Due to government regulations prohibiting public meetings the July 6th and Aug 3rd, 2020 Parish Council meetings were held online, using the Zoom platform. This is in line with national advice. At this time there is no indication of how long these conditions will persist, but it is likely that meetings will take place online for the rest of this year. Parishioners wanting to participate in the Public Session should check the Agenda on the Public notice boards, or the Website, for the meeting ID on Zoom.

Due to difficulties experienced by Councillors unused to using the internet, a reduced number of Councillors attended the online meeting, but a quorum was achieved and was supplemented by the District and County Councillors.

Illness and unfamiliarity with IT have meant that the number of Councillors at meetings has fallen, and the anticipated election in May was postponed until next year, and this may well have bought an influx of new Councillors. We are able to co-opt new members, subject to them being eligible. The Parish Council does need some active new members, preferably familiar with IT – so if you feel that is you – please contact me or the Chair.

Reports from the District and County Councillors.
Cllr Phil Bignell reported that the Forum has yet to re-open, and that Covid 19 was something of a problem in several wards in Northamptonshire. Further measures were being considered by Government, but action and advice by local health officers has averted this.

Lights.
The required 3 Quotes had now been received and an application made for funding from the New Homes Bonus; the result of that application is awaited.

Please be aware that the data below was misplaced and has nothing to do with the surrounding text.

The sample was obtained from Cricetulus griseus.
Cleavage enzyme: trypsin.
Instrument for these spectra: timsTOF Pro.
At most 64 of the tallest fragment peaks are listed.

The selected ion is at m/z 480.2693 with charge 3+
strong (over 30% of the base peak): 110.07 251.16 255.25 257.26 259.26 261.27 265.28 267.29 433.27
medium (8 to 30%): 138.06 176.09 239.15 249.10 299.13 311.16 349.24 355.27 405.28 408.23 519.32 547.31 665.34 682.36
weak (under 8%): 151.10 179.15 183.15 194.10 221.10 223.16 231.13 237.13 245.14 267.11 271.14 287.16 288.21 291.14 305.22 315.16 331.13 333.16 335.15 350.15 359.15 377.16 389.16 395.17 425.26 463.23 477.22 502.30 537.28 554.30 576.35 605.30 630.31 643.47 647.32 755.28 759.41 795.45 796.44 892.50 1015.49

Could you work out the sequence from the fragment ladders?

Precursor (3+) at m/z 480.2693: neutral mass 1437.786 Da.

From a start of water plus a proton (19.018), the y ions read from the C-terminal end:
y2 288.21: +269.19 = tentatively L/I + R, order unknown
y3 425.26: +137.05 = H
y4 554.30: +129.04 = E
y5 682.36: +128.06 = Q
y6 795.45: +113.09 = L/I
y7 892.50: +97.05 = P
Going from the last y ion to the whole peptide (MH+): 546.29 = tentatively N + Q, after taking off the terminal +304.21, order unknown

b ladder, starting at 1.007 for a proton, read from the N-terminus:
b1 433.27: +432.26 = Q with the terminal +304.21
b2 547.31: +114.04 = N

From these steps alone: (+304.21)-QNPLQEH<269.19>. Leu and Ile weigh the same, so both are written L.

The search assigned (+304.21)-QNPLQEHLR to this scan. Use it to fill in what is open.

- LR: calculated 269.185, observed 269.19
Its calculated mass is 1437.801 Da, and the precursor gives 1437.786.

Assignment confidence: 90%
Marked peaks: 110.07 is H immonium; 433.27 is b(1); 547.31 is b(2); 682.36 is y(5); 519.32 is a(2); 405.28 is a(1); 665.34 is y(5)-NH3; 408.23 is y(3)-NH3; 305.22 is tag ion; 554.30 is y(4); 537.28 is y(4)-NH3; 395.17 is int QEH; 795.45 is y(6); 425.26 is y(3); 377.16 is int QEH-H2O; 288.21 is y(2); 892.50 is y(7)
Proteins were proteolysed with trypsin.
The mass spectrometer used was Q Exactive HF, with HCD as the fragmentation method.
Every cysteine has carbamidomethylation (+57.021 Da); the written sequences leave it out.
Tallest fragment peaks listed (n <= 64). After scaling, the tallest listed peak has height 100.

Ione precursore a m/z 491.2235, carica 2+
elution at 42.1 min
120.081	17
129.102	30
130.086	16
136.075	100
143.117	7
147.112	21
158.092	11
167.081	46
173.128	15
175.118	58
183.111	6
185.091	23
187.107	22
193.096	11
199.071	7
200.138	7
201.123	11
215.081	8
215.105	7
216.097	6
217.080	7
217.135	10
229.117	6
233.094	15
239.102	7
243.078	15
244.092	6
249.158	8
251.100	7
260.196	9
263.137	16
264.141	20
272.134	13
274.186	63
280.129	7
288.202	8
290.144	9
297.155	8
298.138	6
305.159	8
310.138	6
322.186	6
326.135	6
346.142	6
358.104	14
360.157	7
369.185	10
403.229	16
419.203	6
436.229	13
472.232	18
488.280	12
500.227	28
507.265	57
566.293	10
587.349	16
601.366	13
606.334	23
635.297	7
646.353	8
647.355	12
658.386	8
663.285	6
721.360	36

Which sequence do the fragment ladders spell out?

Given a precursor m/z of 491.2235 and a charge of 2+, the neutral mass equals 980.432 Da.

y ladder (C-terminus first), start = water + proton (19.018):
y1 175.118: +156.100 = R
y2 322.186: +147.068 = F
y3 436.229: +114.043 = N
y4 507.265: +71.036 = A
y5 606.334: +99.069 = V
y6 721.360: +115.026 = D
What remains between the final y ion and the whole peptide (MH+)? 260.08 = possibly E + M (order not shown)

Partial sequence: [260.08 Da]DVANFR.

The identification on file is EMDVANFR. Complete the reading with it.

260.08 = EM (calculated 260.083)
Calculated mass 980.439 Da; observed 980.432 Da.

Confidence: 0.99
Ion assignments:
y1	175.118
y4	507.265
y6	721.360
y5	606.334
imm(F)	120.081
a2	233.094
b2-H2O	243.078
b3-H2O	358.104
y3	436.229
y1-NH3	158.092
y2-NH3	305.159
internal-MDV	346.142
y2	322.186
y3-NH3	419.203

Roads and pavements.
The jitties between Watery Lane, Middle St and Manor Walk have been cleared up, as has the one between the memorial Green and Church Lane.

The Green and Play Area.
Grass in good condition. Play area has been re-opened and one of the fixtures has been repaired.

Playing Fields. In good order. Tennis courts have been re-surfaced.

Youth Club will remain closed until at least September. Trees had been cut down adjacent to the Youth Club.

Planning. An application for land behind Denbrook was proving controversial and a report had been put in to the Planning Dept at SNC.

Reports on effect of Covid 19 emergency. Whilst there are still restrictions, the lockdown has largely been lifted and most people are back at work. The volunteer effort to distribute food parcels and prescriptions has been largely stood down. All those involved in that effort should take a bow – we can be very proud of them and that this village got its effort together very rapidly and effectively with a mixture of residents and Parish Councillors involved. Indeed, it was so effective that Heyford became a hub for other villages to collect from.

It may be that there will be no further need for such an effort, or we could just be in a pause period before there is a second wave of Covid 19. The Parish Council will look at the readiness of the village to cope with another potential lockdown at the September meeting. The Parish Council are grateful for the work of all the volunteers during this emergency and are proud of the community spirit that it has engendered.

Reporting Highway and Footpath Issues. The Clerk will report issues that Council is made aware of, but Council would encourage residents to use the FixMyStreet service to report issues themselves as there will then be no time lag and first-hand reports are almost always better than 2nd or 3rd hand reports. The service can be found here: www.fixmystreet.com  It is easy to use; you can have your own account and can check up on any issues you have reported.

Parish Council meetings in 2020 will continue to be on the first Monday of each month, (unless a Bank Holiday) and start at 19:30. The next one is an online meeting  Monday September 7th.

netherheyfordparishcouncilAugust2020_list

Clerk to the Parish Council: Guy Ravine, c/o Old Dairy Farm, Upper Stowe, Weedon, Northamptonshire, NN7 4SH
Telephone: 07935 931787
Email: netherheyfordparishcouncil@gmail.com

For further useful information about Nether Heyford Parish Council and full contact details for the clerk and the Councillors please visit:

Nether Heyford Parish Council Website 

Parish Council – June 2020 Meeting

Nether_Heyford_Parish_Council_2019